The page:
Well, that's clean water and wide spaces left behind for the time being. We left the Luddington Lock moorings yesterday morning early, on the move at soon after eight.
There's a tribute to another restoration giant, David Hutchings, on the path to the village from the lock. You may need to enlarge the pictures to read the text....
The Victorian parish church of All Saints replaced an earlier one destroyed by fire. It was there that Shakespeare was married to Anne Hathaway, according to local lore.
This is disputed, as is a lot of The Bard's "history". Worcester, Grafton Regis and Shottery also claim the distinction. What is agreed though is that he was eighteen and she was 8 years his senior and 3 months pregnant with their first child. Naughty lad. Not a shotgun wedding though, they weren't invented until 300 years later!
The village is chocolate-box cute...
Anyway off we went, aiming to get tied up on the river at Stratford in plenty of time for our visitors.
Big houses, large lawns, efficient mowers!
The Gloucester to Stratford railway crossed the river on an iron truss bridge.The track is gone, the bridge now carries a cycleway.
Just two locks today, the first Weir Brake (Gordon Gray) Lock was empty with bottom gates invitingly open for me.
Leaving Weir Brake.
Shakespeare Marina is open but not quite finished just above the lock.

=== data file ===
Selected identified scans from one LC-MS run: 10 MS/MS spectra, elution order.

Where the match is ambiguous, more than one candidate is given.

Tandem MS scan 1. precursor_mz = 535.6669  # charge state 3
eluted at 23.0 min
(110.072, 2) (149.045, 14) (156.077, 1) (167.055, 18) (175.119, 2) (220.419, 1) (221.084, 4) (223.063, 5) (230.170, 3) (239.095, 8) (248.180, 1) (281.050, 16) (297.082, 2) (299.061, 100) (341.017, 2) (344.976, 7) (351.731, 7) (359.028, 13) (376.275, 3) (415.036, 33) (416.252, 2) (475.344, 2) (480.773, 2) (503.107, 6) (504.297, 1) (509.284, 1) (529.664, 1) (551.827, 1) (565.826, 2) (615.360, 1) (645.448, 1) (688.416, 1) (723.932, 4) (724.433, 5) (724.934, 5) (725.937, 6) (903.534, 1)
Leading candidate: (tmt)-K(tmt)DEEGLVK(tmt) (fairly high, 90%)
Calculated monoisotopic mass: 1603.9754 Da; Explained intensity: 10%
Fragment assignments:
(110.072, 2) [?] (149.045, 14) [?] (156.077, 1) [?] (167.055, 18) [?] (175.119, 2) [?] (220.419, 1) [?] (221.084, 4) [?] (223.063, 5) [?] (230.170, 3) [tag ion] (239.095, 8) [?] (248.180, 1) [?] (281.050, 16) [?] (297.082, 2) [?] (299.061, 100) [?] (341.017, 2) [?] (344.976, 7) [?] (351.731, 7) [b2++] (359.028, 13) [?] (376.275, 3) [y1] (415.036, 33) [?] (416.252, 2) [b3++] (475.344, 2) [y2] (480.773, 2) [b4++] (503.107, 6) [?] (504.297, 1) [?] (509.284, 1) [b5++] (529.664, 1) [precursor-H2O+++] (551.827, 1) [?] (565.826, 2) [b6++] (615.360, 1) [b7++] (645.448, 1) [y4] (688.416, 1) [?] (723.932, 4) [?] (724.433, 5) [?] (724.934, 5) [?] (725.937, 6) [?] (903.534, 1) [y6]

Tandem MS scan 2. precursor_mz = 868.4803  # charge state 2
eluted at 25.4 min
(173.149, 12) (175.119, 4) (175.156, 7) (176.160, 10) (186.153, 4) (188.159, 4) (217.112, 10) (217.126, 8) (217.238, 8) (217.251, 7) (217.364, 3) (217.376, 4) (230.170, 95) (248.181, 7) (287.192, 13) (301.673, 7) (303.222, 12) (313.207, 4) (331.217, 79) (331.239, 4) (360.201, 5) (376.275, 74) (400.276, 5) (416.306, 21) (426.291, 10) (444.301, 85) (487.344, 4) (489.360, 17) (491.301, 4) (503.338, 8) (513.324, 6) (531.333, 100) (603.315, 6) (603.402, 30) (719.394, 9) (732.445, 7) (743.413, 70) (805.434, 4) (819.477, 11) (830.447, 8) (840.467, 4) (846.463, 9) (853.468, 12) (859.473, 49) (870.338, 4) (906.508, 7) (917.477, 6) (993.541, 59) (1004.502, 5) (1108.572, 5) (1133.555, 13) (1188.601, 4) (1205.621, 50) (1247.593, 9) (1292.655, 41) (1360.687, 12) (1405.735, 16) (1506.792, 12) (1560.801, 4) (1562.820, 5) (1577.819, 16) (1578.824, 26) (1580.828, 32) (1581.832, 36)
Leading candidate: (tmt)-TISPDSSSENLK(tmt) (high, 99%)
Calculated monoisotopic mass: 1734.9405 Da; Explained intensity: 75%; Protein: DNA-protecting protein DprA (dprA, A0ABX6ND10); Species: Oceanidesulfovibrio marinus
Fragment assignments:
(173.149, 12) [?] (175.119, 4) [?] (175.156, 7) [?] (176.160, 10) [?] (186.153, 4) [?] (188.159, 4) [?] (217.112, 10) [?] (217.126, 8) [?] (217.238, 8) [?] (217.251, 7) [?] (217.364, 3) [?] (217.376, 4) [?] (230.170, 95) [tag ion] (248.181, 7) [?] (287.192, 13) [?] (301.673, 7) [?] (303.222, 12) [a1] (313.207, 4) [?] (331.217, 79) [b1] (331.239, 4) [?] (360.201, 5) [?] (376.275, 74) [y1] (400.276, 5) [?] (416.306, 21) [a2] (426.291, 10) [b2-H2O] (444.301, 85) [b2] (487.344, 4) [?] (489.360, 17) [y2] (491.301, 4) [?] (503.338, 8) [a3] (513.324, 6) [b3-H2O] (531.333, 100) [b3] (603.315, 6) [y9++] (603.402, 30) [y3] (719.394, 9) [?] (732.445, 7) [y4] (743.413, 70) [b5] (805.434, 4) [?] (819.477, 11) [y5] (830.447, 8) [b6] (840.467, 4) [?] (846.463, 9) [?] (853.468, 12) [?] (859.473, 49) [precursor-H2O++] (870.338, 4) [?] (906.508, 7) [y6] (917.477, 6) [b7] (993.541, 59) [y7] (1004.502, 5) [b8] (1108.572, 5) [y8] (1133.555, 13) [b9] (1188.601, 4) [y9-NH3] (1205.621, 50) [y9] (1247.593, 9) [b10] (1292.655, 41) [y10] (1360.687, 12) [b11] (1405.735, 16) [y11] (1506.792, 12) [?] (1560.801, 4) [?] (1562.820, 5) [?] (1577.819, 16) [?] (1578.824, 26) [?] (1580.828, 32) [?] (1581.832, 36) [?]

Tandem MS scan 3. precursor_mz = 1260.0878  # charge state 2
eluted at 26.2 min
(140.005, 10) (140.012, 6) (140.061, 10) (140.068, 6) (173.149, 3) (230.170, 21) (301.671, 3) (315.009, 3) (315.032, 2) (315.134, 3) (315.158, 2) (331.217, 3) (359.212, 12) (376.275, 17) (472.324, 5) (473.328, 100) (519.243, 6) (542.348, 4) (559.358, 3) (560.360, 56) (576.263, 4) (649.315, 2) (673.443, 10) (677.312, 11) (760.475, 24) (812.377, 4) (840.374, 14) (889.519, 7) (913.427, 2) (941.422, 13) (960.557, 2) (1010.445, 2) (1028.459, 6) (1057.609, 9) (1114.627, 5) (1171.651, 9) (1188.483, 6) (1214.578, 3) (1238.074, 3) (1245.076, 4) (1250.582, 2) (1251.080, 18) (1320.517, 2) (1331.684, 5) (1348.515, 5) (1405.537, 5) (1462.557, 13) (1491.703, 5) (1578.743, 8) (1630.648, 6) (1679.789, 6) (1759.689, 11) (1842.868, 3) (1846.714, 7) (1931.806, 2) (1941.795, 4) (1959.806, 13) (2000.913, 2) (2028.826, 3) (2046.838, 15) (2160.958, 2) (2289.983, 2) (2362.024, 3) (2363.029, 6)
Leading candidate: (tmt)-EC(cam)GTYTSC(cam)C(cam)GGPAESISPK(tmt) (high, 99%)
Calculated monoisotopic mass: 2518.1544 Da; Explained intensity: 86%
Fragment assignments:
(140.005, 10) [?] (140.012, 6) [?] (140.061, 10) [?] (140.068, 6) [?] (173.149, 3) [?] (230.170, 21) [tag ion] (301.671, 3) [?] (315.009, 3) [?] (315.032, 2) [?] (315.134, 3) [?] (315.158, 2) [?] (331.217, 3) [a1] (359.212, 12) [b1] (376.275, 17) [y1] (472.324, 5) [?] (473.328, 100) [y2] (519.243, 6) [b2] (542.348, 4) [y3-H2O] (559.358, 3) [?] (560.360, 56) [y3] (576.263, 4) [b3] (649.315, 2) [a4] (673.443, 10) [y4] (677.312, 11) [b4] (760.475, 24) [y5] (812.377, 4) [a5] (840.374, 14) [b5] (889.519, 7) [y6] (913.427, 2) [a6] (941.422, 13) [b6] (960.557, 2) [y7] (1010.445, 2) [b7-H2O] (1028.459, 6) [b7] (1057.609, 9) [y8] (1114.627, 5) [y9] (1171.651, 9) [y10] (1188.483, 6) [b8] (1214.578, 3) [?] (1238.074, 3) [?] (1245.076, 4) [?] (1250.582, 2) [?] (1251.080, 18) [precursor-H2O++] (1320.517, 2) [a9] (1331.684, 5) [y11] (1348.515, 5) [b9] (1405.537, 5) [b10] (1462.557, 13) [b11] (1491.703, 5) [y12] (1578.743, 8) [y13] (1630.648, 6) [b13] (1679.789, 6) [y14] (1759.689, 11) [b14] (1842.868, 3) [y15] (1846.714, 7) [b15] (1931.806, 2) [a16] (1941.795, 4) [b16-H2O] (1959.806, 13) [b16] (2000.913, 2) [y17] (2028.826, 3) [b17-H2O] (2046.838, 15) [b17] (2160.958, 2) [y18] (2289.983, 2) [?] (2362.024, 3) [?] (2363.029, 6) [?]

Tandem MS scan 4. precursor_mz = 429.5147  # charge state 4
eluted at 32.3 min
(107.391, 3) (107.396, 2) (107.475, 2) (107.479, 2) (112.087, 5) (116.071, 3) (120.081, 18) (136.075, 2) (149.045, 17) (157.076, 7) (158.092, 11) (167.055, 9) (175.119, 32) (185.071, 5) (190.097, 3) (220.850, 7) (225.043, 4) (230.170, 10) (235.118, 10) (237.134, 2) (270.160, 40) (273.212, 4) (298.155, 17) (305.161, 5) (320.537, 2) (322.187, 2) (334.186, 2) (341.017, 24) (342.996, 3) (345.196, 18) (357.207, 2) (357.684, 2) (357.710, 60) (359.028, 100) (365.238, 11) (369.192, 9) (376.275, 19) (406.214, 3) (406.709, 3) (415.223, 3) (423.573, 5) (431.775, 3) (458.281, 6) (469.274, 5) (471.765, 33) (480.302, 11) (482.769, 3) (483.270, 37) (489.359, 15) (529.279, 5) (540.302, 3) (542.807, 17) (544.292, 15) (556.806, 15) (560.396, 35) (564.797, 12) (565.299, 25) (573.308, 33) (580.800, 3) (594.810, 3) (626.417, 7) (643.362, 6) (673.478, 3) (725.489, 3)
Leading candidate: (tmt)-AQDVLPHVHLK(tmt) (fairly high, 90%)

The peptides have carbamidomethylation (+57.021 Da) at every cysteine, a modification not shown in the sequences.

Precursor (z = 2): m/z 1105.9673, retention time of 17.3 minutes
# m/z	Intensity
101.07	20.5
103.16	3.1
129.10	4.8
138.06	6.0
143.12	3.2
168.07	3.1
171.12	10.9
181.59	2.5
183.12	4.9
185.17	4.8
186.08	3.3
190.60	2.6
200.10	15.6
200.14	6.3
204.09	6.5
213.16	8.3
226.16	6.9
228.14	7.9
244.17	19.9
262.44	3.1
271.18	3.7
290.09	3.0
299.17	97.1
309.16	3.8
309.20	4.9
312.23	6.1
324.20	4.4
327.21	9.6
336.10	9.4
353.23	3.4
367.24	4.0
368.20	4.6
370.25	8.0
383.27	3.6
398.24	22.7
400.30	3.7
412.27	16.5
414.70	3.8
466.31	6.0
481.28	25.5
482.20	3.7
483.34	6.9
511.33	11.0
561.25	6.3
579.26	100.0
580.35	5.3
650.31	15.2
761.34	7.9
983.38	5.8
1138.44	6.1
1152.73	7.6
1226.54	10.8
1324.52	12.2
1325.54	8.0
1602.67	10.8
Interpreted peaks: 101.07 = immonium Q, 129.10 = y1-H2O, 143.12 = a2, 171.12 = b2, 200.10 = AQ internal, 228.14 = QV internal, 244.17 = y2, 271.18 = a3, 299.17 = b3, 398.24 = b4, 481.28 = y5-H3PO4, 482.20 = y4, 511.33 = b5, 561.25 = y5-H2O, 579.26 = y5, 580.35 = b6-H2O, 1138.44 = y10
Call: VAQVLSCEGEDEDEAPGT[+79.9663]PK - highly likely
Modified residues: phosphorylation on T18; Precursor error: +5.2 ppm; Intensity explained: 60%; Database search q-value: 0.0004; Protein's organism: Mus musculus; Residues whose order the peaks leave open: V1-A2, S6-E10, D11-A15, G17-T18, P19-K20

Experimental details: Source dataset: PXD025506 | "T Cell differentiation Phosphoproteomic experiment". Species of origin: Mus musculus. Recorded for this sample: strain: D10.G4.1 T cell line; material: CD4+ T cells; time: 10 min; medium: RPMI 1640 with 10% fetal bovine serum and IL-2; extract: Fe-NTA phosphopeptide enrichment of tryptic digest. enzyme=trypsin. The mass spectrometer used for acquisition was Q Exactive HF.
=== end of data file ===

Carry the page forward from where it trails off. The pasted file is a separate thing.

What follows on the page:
It's not far to Stratford Trinity (Colin P Witter), past a large area of parkland on the right and the start of the built-up area on the left.
A boat was just getting ready to leave and another was waiting above so that was a quick turnaround too.
Stratford Holy Trinity Church above the lock.
I'd planned to moor opposite the theatre but the moorings there were full so I turned around and pulled in near the chain ferry.
We had a good afternoon with Kay, Paul and Sue, passing showers kept us inside but they enjoyed watching the boats and the swans through the side hatch. They left us late afternoon and I toyed with the idea of heading up into Bancroft Basin but decided to leave it till this morning.
Heading towards the lock up off the river, Tramway Bridge and Clopton Bridge ahead.
The lock is to the left, this side of the bridges, but the river navigation continues for another 3½ miles for shallow-draughted boats, but only 1½ if you want to turn a narrowboat!
Looking back at the "interesting" architecture of the Royal Shakespeare Theatre.
We went up the lock into Bancroft Basin, closely observed by the tourists on the tail bridge, then pulled in on one of the pontoons facing the Gower Memorial to the man himself...
Heading off up the Stratford Canal tomorrow or Sunday. I'll have to remember to shut the lock gates behind us!
Locks 3, miles 3